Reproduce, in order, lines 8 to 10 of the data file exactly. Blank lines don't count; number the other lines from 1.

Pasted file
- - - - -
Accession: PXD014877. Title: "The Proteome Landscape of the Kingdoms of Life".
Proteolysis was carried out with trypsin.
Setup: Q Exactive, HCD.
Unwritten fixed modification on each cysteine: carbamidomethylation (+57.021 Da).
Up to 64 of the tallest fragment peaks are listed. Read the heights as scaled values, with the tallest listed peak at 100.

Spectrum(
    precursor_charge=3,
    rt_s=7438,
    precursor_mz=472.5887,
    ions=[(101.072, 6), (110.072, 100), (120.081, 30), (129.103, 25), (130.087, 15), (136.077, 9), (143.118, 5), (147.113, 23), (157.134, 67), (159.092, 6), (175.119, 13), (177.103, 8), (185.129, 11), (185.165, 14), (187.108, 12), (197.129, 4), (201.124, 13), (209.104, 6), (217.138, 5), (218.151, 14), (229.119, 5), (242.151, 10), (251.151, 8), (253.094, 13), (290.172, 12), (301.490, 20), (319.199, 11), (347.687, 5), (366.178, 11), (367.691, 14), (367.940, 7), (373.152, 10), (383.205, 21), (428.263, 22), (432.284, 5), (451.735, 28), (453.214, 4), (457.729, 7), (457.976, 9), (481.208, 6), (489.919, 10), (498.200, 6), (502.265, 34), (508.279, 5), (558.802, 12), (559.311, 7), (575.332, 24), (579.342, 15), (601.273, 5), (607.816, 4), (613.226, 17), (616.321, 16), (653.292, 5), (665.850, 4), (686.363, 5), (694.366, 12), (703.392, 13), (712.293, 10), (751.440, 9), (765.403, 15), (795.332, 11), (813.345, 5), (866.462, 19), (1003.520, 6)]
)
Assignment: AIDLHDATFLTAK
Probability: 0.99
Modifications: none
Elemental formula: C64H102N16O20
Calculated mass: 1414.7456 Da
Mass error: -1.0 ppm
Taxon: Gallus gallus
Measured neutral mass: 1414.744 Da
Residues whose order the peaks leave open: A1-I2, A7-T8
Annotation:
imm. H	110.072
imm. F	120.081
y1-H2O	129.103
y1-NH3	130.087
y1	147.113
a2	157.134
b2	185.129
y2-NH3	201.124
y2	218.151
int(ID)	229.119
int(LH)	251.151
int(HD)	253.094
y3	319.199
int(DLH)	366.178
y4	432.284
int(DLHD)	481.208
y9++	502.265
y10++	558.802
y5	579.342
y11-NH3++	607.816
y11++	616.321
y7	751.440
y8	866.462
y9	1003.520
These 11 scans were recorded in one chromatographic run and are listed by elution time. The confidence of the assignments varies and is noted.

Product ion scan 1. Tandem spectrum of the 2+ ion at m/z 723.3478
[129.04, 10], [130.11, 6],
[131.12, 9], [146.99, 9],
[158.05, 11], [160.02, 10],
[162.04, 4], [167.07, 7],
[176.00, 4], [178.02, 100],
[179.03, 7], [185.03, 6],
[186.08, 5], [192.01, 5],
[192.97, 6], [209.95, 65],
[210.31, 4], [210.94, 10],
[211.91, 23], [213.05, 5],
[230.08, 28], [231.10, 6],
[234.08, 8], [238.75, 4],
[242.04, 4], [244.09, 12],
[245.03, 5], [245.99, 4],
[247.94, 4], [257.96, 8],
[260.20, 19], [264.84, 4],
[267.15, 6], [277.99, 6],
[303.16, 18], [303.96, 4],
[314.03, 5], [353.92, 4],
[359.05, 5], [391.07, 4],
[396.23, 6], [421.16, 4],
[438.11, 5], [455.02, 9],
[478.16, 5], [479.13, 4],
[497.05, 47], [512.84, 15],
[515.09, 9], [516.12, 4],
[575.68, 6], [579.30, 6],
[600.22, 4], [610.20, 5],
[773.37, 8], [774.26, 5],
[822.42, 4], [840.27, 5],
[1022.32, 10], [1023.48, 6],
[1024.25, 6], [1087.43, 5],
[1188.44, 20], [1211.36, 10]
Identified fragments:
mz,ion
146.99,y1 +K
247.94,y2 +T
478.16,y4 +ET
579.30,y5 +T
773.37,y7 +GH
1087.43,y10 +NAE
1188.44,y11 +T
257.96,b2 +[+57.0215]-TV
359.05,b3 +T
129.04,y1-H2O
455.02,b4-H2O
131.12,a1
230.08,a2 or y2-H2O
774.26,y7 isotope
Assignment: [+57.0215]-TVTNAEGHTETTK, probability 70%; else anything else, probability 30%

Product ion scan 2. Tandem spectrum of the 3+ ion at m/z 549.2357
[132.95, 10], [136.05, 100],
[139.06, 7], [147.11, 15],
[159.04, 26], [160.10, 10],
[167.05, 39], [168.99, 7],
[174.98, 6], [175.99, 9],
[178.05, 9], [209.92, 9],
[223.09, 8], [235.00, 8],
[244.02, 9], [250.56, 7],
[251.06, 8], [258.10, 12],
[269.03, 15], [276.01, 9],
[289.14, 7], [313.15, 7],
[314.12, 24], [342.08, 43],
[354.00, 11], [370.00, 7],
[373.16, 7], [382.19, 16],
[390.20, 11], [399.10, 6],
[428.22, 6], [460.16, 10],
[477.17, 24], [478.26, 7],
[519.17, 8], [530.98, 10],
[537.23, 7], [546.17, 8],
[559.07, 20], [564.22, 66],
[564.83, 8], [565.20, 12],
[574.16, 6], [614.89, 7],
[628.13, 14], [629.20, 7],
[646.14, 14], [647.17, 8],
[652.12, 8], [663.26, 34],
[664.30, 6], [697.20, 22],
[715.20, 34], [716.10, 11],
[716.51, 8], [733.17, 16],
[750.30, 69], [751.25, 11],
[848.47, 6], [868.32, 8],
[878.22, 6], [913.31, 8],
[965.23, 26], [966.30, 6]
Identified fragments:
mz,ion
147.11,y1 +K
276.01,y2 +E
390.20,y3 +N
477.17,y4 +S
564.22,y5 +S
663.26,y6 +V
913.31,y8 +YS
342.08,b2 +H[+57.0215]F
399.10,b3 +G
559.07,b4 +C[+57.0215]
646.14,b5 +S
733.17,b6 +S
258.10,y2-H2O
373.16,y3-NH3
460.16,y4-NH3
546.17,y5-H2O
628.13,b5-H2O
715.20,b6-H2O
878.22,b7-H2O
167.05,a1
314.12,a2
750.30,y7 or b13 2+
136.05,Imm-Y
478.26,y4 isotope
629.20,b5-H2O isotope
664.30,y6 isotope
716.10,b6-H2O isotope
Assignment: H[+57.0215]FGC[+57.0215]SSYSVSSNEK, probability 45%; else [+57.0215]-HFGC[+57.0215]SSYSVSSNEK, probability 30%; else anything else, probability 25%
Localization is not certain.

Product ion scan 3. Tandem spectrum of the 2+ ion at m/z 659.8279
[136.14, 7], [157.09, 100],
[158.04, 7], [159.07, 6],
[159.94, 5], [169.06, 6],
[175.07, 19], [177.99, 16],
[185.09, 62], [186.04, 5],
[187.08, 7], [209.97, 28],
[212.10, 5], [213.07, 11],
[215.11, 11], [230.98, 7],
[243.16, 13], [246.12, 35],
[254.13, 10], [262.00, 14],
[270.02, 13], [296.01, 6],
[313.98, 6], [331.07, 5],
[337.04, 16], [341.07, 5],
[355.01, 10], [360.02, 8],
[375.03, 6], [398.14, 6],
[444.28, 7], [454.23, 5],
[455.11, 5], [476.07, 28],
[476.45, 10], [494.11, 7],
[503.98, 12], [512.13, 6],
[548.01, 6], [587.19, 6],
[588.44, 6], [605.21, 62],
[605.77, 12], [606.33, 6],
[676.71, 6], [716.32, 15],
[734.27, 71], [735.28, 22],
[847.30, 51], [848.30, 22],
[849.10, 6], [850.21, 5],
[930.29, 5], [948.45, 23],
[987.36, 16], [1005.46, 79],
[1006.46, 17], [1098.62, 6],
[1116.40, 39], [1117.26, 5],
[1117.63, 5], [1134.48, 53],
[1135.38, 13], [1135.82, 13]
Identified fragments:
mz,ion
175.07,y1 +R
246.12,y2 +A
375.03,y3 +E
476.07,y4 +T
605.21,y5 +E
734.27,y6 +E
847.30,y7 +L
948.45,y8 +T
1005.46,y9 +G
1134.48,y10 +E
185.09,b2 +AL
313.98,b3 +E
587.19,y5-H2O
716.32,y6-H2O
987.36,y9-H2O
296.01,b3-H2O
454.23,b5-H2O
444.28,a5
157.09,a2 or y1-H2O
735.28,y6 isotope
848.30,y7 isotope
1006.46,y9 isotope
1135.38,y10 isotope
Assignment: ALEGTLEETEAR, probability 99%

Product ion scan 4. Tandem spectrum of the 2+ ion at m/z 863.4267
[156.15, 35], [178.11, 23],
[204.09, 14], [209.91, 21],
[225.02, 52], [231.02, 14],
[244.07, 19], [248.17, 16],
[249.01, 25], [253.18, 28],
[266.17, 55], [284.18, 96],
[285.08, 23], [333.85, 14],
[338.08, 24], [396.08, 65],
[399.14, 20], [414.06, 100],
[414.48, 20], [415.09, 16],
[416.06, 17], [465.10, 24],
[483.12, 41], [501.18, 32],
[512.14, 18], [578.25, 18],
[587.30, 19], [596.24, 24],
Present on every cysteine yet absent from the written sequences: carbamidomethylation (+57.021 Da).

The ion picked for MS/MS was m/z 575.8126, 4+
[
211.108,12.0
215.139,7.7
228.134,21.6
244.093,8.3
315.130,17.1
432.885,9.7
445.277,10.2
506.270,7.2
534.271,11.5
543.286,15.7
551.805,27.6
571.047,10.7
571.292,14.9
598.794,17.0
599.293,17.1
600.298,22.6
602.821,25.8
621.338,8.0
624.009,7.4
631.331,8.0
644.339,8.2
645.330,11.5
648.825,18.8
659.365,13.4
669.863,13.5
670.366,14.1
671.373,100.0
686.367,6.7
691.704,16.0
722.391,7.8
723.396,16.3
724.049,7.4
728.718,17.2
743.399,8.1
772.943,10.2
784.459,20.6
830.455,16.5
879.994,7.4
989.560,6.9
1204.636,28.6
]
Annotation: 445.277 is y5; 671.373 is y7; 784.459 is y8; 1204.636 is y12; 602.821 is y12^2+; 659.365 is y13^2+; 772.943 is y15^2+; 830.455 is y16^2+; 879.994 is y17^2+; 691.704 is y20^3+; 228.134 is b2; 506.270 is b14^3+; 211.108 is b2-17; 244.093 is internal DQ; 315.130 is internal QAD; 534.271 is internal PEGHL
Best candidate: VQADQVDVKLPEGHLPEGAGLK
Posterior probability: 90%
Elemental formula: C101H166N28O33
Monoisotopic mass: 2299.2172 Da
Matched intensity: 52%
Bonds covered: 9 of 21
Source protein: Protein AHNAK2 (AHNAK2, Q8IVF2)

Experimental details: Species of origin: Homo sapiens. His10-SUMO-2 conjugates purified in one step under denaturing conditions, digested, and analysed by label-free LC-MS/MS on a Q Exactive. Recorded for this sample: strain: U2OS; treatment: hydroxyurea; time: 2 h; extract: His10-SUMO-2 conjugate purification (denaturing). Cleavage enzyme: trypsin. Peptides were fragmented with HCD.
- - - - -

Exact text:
    rt_s=7438,
    precursor_mz=472.5887,
    ions=[(101.072, 6), (110.072, 100), (120.081, 30), (129.103, 25), (130.087, 15), (136.077, 9), (143.118, 5), (147.113, 23), (157.134, 67), (159.092, 6), (175.119, 13), (177.103, 8), (185.129, 11), (185.165, 14), (187.108, 12), (197.129, 4), (201.124, 13), (209.104, 6), (217.138, 5), (218.151, 14), (229.119, 5), (242.151, 10), (251.151, 8), (253.094, 13), (290.172, 12), (301.490, 20), (319.199, 11), (347.687, 5), (366.178, 11), (367.691, 14), (367.940, 7), (373.152, 10), (383.205, 21), (428.263, 22), (432.284, 5), (451.735, 28), (453.214, 4), (457.729, 7), (457.976, 9), (481.208, 6), (489.919, 10), (498.200, 6), (502.265, 34), (508.279, 5), (558.802, 12), (559.311, 7), (575.332, 24), (579.342, 15), (601.273, 5), (607.816, 4), (613.226, 17), (616.321, 16), (653.292, 5), (665.850, 4), (686.363, 5), (694.366, 12), (703.392, 13), (712.293, 10), (751.440, 9), (765.403, 15), (795.332, 11), (813.345, 5), (866.462, 19), (1003.520, 6)]